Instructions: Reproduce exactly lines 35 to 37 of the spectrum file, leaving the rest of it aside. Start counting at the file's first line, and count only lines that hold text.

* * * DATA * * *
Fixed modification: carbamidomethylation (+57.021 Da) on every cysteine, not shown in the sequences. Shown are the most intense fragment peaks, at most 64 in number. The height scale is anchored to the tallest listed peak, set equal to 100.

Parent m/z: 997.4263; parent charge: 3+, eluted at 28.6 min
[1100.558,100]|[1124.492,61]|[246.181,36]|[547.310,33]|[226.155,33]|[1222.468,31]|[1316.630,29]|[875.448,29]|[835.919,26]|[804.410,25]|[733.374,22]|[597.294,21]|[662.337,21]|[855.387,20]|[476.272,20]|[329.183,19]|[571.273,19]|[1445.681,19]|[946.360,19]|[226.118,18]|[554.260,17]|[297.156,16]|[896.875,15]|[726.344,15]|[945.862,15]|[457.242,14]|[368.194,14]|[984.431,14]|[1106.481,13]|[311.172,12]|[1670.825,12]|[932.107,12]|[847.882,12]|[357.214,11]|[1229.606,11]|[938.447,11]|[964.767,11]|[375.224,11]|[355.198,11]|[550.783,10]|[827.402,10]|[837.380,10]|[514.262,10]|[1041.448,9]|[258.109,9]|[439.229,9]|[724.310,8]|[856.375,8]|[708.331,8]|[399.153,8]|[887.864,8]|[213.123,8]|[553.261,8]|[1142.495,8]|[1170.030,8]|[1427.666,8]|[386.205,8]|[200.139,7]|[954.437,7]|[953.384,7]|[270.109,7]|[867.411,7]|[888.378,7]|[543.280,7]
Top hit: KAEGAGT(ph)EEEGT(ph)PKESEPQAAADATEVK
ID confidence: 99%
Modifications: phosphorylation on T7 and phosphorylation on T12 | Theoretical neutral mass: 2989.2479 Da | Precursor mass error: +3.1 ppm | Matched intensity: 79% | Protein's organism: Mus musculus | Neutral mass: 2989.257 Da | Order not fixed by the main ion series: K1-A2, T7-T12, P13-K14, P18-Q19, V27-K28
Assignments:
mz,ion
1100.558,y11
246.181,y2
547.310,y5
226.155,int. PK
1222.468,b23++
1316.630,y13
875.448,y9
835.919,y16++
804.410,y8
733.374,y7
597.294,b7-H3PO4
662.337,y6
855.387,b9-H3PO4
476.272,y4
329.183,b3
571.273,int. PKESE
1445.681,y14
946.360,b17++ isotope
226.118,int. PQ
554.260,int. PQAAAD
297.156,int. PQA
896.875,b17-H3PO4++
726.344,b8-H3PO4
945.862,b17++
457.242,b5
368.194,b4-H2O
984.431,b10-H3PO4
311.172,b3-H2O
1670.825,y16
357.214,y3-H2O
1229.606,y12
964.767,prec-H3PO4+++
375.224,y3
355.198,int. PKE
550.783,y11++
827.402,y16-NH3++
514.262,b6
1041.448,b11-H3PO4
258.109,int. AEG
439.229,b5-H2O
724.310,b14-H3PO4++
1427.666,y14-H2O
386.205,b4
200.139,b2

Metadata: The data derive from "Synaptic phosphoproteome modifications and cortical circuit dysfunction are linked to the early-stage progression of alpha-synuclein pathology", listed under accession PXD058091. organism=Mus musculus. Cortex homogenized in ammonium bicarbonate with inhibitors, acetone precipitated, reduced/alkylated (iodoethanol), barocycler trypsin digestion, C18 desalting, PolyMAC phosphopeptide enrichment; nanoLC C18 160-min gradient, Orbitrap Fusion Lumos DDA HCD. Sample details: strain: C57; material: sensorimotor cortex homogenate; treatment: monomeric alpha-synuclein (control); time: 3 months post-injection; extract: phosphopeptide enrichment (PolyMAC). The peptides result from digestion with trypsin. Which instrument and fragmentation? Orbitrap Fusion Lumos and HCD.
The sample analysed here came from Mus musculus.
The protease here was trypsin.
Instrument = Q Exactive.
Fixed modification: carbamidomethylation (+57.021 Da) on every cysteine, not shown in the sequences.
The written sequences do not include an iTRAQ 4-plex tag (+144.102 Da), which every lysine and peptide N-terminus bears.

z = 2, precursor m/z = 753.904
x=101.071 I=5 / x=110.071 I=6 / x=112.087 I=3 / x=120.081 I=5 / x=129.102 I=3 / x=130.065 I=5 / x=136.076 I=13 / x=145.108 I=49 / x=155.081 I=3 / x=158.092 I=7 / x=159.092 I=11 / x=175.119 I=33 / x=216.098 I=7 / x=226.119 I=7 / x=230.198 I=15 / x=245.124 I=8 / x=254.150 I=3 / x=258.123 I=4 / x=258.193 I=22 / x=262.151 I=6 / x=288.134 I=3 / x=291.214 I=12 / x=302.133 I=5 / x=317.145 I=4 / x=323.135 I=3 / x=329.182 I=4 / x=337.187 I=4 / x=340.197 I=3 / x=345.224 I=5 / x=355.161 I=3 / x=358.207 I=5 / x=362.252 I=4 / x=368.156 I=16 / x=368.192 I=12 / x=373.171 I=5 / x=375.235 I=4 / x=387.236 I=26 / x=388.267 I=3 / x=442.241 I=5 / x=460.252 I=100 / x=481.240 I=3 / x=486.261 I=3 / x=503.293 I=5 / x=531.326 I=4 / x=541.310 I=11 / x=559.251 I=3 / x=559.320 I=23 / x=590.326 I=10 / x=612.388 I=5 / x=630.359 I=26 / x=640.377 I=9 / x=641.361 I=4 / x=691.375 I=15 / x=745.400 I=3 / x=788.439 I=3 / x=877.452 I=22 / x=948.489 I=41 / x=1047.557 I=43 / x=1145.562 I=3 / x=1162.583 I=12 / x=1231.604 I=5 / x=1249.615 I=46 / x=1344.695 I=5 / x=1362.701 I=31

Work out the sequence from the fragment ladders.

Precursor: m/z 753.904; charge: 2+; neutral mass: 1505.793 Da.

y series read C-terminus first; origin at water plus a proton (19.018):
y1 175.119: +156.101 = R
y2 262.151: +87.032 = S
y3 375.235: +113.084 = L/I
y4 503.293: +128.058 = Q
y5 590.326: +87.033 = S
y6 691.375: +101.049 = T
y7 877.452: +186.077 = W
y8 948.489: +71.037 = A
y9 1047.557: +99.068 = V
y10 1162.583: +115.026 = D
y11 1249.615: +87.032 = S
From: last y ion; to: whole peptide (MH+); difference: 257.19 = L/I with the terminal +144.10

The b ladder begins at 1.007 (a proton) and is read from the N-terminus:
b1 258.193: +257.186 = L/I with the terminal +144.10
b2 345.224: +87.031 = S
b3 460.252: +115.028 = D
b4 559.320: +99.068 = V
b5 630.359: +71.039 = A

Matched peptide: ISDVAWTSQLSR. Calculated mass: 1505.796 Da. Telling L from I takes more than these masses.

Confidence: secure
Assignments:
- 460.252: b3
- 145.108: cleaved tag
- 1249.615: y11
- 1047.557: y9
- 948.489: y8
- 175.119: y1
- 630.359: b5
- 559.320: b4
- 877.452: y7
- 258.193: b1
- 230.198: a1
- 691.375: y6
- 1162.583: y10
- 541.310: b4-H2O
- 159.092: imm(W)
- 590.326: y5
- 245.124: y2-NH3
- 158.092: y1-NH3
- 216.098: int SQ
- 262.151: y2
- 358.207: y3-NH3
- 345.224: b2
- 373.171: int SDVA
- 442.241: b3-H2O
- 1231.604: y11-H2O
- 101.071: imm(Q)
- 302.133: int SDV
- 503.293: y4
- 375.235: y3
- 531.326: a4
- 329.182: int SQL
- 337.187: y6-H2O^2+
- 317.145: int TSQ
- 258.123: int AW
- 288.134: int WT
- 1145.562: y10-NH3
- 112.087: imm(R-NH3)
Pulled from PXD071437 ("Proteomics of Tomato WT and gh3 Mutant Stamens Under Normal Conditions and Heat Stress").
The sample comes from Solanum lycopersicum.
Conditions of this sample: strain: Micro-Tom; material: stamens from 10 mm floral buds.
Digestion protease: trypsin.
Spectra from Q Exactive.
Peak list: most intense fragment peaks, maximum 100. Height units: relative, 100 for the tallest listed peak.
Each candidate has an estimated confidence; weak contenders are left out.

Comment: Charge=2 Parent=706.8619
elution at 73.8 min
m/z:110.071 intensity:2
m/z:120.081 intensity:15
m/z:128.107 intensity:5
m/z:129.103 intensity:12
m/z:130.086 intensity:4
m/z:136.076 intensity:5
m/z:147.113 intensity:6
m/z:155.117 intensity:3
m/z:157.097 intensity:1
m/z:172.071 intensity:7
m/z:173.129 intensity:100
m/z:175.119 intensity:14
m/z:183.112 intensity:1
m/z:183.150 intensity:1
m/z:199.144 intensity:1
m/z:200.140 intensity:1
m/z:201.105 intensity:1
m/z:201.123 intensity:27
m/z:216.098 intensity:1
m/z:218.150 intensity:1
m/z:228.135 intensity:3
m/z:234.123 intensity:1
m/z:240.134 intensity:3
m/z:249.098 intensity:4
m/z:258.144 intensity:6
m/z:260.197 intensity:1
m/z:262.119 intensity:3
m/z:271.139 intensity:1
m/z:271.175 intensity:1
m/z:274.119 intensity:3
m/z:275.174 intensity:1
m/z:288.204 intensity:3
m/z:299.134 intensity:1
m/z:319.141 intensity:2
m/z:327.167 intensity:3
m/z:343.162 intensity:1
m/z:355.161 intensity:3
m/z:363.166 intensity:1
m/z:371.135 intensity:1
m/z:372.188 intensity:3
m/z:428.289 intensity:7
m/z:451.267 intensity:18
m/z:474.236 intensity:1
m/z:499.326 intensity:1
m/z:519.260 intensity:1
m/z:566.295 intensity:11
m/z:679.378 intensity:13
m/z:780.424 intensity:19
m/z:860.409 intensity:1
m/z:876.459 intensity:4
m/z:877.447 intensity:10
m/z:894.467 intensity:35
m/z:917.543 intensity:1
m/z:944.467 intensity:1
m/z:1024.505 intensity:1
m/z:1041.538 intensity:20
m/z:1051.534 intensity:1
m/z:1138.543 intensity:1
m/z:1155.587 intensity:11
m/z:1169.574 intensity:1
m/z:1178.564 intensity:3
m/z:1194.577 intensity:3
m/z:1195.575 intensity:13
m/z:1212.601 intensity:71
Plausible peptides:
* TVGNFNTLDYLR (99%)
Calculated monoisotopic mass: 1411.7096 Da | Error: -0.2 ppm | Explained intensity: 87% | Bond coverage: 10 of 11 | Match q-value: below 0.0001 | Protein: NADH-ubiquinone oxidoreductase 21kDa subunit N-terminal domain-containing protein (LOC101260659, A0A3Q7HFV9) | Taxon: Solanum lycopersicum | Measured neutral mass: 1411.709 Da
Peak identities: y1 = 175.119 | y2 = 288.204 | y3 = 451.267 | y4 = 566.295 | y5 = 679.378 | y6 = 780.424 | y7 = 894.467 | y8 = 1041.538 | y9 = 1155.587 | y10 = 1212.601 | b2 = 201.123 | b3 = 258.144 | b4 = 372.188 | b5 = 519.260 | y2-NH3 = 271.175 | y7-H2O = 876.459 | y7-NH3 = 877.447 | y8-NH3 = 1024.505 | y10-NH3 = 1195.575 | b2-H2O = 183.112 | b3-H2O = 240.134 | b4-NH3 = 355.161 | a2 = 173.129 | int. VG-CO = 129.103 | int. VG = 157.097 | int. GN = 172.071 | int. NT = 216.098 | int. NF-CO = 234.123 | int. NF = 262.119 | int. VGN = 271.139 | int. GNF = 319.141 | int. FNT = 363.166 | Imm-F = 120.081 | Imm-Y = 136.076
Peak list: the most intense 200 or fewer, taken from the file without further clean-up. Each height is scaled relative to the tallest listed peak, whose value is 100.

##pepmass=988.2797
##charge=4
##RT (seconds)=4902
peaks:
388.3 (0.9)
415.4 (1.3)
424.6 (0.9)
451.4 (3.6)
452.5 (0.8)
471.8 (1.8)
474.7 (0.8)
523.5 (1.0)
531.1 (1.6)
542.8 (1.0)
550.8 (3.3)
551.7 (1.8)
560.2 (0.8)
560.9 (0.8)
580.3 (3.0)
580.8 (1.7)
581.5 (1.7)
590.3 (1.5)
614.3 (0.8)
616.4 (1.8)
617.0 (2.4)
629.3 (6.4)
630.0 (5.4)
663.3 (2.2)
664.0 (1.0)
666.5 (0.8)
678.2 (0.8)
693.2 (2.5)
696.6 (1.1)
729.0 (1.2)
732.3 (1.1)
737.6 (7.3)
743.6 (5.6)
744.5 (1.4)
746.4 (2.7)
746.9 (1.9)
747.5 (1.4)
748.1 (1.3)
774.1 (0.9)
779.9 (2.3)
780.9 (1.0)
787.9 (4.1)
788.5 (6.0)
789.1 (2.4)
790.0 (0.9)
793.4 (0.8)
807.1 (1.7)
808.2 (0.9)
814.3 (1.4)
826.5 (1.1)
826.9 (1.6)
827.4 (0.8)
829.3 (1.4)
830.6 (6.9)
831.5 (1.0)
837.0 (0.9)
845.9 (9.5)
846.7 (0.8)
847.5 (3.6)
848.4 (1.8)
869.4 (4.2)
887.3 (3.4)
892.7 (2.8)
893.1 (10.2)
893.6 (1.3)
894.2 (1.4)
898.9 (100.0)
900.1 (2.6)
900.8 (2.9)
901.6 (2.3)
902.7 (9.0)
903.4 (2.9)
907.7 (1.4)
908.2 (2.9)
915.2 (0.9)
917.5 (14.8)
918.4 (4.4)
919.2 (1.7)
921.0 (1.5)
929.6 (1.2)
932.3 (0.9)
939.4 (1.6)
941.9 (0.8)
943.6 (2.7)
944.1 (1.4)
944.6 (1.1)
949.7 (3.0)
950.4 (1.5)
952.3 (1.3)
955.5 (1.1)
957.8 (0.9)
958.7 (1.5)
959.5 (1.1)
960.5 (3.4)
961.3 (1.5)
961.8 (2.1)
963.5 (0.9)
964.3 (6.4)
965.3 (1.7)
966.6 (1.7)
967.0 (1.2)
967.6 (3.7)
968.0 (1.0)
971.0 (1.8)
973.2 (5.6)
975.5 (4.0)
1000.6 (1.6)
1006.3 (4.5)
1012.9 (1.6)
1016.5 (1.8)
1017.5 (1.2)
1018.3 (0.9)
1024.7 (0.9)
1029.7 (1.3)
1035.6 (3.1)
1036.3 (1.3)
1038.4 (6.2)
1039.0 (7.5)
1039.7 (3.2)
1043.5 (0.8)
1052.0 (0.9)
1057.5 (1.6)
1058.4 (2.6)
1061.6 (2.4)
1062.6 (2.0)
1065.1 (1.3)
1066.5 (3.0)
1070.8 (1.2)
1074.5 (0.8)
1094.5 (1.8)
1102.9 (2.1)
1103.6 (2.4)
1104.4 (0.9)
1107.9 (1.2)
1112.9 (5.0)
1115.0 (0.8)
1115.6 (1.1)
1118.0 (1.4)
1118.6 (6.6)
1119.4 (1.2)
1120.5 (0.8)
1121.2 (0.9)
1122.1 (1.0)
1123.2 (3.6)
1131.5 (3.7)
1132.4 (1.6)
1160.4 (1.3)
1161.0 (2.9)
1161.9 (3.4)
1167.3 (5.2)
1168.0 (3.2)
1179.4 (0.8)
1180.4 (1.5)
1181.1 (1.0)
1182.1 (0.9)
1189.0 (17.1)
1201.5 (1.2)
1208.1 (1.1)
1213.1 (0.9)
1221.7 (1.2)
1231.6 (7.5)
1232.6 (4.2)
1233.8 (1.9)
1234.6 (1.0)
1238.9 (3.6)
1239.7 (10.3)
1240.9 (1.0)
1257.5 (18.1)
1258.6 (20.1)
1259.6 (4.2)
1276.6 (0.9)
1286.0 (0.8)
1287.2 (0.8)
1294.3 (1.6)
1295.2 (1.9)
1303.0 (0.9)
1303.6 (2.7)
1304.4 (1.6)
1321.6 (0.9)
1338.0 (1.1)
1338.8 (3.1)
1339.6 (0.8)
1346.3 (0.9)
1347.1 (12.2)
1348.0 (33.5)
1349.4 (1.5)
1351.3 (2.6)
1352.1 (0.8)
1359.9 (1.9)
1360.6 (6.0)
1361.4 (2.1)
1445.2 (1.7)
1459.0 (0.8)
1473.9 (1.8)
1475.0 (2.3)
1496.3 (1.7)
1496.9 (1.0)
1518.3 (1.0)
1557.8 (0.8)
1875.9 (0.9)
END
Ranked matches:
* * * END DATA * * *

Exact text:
984.431,b10-H3PO4
311.172,b3-H2O
1670.825,y16